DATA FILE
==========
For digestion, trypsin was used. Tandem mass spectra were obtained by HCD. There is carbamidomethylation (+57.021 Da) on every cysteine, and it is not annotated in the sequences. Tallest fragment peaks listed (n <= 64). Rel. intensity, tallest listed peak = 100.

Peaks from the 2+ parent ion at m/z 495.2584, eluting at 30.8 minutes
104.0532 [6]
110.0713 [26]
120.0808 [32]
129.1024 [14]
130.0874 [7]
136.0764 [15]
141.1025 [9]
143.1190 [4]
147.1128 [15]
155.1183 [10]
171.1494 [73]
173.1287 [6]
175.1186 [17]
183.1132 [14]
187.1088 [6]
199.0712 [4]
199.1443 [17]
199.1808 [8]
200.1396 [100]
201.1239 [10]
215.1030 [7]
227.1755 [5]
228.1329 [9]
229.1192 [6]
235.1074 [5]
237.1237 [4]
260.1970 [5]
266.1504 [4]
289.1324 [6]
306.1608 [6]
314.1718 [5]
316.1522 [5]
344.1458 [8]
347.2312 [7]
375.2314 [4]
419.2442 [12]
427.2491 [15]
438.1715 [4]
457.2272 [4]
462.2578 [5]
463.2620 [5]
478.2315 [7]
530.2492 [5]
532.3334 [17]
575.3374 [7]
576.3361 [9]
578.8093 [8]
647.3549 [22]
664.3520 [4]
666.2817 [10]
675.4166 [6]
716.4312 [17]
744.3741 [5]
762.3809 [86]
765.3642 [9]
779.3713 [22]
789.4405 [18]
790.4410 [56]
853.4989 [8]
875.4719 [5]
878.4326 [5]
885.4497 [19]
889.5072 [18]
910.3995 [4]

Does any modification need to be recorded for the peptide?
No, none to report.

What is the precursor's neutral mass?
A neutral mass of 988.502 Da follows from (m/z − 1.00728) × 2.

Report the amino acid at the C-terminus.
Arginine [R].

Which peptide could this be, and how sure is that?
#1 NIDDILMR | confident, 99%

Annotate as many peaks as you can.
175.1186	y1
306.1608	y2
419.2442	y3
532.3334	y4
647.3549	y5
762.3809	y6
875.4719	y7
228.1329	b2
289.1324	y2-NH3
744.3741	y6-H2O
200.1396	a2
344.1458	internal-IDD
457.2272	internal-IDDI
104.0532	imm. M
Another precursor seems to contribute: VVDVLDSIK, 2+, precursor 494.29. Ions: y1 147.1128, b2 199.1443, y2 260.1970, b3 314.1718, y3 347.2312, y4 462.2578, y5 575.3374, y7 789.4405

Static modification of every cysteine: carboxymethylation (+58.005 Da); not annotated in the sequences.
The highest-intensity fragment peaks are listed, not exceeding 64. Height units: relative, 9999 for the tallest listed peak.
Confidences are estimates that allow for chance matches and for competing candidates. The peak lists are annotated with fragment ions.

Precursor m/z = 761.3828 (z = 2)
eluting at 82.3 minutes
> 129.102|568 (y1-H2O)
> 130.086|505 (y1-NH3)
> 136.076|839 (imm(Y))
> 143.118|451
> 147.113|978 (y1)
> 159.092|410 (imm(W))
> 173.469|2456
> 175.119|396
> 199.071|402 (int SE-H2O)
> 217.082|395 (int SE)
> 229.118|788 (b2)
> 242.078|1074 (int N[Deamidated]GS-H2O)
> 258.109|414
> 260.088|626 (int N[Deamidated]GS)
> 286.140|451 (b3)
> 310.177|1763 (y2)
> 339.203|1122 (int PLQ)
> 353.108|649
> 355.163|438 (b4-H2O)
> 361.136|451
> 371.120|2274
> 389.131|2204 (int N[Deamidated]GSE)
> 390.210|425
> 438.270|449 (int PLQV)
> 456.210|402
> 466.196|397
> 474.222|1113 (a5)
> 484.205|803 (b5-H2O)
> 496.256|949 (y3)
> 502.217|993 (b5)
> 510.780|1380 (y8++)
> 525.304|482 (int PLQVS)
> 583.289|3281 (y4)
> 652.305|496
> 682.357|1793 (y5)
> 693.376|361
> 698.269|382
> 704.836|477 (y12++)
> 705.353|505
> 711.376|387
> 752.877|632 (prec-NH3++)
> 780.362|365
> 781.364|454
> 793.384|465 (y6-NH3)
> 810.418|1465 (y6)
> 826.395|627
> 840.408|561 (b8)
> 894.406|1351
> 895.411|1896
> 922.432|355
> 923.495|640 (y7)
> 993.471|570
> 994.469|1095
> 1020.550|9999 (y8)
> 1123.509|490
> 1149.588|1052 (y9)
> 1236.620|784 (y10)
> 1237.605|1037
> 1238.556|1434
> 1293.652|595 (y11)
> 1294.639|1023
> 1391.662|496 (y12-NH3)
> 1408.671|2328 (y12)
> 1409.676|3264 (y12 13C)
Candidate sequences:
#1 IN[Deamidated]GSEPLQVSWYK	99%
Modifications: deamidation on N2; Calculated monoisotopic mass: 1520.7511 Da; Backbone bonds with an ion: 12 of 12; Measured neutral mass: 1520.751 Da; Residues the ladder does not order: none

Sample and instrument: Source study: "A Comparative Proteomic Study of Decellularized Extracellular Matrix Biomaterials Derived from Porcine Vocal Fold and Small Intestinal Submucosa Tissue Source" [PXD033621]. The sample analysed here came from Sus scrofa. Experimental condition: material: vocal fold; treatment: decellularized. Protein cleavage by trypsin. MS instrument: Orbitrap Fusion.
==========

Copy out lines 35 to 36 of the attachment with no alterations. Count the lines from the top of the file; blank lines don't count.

344.1458 [8]
347.2312 [7]